Did it feel like time flew in November 2009? It turns out the days were actually going a wee bit faster for part of that month, according to a team of NASA and European scientists.
Earth spun about 0.1 millisecond faster for a two-week stretch, said study co-author Steven Marcus, a researcher at NASA’s Jet Propulsion Laboratory in Pasadena, California.
The planet’s speedier spin appears to have been due to a slowdown in an ocean current that whips around Antarctica.
“The Earth speeding up is just like a [twirling ice] skater pulling in her arms,” he explained. When the skater does this, she spins faster, because the laws of physics dictate that her body must conserve what’s called angular momentum.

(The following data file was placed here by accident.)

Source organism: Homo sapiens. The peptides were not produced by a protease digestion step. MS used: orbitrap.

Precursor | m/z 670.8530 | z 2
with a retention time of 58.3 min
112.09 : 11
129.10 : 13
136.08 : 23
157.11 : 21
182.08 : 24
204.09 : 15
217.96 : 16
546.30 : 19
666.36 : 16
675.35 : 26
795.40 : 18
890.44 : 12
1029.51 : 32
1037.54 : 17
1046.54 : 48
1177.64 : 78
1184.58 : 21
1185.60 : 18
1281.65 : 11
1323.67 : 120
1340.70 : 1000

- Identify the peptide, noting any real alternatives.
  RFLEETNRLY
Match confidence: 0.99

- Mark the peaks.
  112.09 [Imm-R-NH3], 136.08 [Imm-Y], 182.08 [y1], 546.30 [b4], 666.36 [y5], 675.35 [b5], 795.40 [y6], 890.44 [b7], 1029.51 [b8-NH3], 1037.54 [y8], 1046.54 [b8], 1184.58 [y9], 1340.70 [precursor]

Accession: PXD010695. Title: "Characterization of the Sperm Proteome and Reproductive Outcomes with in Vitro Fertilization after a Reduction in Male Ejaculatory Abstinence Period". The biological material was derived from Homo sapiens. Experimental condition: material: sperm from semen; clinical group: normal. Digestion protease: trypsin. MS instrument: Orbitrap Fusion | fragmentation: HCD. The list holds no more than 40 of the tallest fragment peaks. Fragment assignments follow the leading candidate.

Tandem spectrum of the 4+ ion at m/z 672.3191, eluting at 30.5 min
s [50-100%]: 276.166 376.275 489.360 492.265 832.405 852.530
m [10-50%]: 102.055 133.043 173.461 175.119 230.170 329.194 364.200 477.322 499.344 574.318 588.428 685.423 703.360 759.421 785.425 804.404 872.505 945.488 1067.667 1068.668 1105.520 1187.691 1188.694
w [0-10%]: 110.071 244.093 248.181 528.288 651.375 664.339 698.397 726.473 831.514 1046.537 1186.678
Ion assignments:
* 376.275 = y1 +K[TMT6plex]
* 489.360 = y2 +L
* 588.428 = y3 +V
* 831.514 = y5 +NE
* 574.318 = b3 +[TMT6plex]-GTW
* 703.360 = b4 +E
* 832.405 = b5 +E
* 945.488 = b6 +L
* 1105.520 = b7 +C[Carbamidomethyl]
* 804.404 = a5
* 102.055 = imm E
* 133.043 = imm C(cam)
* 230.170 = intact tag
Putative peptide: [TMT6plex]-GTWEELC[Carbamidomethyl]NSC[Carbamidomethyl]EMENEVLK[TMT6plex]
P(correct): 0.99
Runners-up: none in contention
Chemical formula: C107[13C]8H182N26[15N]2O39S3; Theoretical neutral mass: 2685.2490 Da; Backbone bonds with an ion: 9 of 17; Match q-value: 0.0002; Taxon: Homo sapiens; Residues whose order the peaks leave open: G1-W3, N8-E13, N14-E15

“When [the skater] sticks out her arms, they move pretty fast, because there’s a big circle. When she pulls in her arms, the circle is smaller, so in order to have the same angular momentum, she has to speed up,” Marcus said.
“It is the same with the Earth,” in the sense that if an ocean current slows down, the planet’s spin must speed up to conserve angular momentum.
Scientists have long known that changes in the speed of ocean and atmospheric currents can—and do—slightly affect the rate of Earth’s rotation and, hence, the length of a day.
“The thing is, with the ocean the effect is a lot weaker, since the ocean flows a lot slower than the atmosphere,” Marcus said.
But in November 2009, he said, a slowdown in the Antarctic Circumpolar Current “seemed to be a lot stronger than usual, and that’s probably what made it large enough to be detected in the Earth’s spin data.”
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